The objects of property rights are classified by von Bar as, first of all, everything that is not a person, but still is an entity; things are those objects (entities) as to which property rights are possible. He then goes on to distinguish tangibles from intangibles (“normative things”) and qualifies a plot of land as a normative thing with a physical substratum (“normative Sachen mit einem physischen Substrat”).
It is the law that creates ownership of a particular plot of land, by delineating what the law accepts as plots of land. As long as there is no, by legal definition, plot of land, there can be no object of property law and hence no ownership of land. This qualification should be understood against the background of the German system of land registration under which, to mention but one aspect, a transfer of land cannot take place without the exact boundaries of the relevant plot of land having been set before the transfer becomes effective.
In a highly interesting part of von Bar’s article, he then discusses the various types of property rights by describing these in terms of physical characteristics of their object, and the temporal nature and content of such rights. Certain property rights are possible only with regard to tangibles (such as, in the German tradition, ownership), other property rights are possible with regard to both real and normative things (e.g. security rights). Some property rights are of unlimited duration (such as ownership), others are limited in time, whereas, again, some property rights give you almost complete power over an object (again: ownership) and others only limited powers (security rights).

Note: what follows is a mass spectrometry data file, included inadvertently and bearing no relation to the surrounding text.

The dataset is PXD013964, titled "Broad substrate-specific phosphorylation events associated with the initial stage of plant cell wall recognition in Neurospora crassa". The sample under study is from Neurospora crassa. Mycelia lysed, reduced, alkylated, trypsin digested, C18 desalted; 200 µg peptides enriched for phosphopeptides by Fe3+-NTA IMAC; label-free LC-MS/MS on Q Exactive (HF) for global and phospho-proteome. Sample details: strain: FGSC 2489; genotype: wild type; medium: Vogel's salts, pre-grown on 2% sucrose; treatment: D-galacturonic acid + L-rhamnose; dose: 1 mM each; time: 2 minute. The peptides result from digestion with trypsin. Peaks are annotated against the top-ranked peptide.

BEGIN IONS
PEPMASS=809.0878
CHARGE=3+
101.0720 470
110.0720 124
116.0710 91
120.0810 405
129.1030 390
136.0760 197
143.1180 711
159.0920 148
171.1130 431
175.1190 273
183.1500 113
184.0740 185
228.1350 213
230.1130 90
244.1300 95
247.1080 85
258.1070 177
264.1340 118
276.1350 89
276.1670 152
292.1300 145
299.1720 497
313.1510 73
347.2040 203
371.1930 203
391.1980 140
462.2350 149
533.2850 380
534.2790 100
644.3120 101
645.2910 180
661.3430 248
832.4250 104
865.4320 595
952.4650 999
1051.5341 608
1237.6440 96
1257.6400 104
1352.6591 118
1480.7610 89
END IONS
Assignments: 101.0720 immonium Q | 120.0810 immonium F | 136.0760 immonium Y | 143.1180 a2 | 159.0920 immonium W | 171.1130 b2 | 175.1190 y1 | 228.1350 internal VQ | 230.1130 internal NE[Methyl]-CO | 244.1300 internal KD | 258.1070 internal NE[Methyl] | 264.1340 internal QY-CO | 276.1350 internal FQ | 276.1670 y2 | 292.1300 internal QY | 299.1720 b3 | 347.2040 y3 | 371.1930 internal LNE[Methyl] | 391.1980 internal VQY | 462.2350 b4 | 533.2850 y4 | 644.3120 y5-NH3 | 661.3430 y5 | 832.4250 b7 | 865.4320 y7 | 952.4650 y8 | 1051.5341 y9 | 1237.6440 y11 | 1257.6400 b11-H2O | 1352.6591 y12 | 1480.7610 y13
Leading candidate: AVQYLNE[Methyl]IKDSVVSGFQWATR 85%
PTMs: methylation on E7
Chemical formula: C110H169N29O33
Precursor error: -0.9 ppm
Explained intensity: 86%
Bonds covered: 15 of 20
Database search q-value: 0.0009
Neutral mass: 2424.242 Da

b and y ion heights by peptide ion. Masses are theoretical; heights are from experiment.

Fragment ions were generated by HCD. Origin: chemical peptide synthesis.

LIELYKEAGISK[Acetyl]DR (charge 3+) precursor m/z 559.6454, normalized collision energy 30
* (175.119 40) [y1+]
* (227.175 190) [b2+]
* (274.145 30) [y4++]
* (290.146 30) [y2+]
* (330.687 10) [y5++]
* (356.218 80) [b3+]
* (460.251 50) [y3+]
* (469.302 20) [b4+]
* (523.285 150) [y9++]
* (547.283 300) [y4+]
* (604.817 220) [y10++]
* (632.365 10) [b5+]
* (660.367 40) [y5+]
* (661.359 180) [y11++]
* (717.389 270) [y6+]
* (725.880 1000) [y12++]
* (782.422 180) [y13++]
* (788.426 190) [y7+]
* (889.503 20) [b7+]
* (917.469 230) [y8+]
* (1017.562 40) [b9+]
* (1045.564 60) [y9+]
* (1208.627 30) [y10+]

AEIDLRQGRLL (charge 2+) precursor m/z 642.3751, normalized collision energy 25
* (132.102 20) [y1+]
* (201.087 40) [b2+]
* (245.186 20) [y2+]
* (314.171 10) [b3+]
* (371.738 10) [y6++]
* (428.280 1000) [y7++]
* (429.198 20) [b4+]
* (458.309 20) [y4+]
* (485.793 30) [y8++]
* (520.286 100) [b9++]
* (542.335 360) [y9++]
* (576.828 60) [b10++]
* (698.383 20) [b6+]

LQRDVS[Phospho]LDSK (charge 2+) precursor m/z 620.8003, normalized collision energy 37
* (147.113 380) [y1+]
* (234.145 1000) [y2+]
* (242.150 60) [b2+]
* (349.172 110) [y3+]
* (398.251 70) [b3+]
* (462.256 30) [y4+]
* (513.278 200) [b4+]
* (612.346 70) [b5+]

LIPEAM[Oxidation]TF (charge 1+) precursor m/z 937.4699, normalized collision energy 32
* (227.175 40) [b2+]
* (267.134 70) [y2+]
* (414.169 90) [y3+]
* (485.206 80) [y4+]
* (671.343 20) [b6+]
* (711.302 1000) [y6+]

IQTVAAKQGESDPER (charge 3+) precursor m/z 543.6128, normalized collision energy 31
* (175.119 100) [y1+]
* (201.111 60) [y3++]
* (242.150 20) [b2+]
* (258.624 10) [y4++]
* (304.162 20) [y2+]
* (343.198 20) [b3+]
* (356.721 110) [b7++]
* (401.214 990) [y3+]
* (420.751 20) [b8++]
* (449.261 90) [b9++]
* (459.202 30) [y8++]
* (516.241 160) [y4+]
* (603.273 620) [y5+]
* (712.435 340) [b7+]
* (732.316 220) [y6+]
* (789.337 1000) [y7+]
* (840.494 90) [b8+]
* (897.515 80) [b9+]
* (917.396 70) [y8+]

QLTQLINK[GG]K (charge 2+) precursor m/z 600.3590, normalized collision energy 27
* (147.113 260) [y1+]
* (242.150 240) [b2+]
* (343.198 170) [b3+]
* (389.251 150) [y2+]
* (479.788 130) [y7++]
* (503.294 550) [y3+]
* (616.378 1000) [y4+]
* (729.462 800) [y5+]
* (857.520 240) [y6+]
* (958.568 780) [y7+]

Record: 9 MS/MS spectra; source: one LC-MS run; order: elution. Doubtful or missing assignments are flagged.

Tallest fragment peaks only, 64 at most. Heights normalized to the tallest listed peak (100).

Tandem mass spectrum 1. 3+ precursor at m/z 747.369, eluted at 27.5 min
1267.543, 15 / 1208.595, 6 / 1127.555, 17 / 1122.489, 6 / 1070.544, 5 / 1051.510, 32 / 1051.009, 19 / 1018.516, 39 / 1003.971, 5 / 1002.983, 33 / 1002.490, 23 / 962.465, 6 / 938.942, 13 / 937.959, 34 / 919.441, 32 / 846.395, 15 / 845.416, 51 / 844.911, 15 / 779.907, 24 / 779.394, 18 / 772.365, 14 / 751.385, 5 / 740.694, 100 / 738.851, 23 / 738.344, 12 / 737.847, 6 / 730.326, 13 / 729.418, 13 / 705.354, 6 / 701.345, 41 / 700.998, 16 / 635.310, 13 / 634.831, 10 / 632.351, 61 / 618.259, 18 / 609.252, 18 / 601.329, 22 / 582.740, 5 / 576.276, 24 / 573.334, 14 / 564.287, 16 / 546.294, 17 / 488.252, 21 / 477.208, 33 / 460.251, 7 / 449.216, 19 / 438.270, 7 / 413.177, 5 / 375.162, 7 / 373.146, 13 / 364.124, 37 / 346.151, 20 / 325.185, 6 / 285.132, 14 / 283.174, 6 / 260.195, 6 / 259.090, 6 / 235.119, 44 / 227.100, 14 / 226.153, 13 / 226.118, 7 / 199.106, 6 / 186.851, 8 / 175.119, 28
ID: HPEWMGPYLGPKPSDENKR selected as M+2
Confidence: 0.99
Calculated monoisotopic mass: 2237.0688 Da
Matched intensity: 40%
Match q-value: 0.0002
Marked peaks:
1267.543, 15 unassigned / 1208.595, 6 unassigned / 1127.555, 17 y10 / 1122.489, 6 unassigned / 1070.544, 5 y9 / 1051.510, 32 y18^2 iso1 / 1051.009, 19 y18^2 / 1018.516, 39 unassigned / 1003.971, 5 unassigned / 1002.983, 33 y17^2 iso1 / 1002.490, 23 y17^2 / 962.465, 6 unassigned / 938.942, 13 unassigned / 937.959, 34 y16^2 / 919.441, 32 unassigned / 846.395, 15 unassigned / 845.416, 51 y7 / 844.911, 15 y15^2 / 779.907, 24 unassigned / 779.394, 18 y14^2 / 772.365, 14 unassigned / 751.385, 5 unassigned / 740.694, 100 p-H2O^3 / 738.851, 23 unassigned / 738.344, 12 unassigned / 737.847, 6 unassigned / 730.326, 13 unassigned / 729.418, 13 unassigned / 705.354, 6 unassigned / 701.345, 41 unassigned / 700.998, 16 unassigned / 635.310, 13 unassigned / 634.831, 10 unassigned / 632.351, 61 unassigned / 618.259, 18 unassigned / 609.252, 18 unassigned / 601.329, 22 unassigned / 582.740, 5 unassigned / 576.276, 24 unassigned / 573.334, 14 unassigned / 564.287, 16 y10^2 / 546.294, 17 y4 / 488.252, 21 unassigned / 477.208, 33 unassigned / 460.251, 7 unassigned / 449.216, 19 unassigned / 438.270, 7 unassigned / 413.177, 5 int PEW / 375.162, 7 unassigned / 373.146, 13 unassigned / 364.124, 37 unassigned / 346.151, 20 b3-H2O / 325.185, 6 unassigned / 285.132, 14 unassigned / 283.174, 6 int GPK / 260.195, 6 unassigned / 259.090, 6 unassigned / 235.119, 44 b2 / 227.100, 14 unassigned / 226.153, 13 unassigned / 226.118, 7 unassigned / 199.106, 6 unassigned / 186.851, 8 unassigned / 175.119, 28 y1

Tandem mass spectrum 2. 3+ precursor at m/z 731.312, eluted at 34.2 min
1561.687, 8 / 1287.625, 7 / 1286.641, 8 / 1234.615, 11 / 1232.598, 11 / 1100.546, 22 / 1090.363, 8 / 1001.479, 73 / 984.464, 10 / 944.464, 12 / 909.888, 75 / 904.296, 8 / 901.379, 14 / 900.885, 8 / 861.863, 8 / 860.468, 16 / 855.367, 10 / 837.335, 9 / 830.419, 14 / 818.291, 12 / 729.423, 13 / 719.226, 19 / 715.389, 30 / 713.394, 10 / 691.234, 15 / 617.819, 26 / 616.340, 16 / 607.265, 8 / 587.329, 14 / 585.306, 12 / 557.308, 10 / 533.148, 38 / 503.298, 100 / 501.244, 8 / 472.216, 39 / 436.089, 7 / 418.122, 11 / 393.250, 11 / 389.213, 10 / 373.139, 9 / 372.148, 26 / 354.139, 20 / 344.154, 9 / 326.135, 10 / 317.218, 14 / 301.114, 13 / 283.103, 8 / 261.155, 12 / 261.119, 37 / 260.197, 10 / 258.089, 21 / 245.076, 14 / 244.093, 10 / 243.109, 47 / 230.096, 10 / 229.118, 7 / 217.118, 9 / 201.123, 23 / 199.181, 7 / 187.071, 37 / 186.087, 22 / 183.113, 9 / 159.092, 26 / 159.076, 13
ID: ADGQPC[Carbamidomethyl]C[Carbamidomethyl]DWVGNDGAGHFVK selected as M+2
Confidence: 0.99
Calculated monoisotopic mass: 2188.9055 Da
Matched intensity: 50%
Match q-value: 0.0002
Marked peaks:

The study offered by von Bar comes rather close to the “new private law” analysis, recently advocated by, among others, Henry Smith from Harvard Law School.2 The new private law analysis looks at interactions between individuals and firms from the perspective that contracts, torts, and property are connected to one another, belonging to one system of law: private law, distinguished from public law, which deals with interactions between individuals and the government. For property lawyers who are interested in this approach, von Bar’s study shows how European legal scholarship could contribute to this development in the U.S.
- His book is entitled: Gemeineuropäisches Sachenrecht Band I (C.H. Beck, 2015). He played a prominent role in the attempt to write a European Civil Code, which failed due to political pressure from leading European states, such as France, Germany, and the United Kingdom.
- See the “new private law” blog.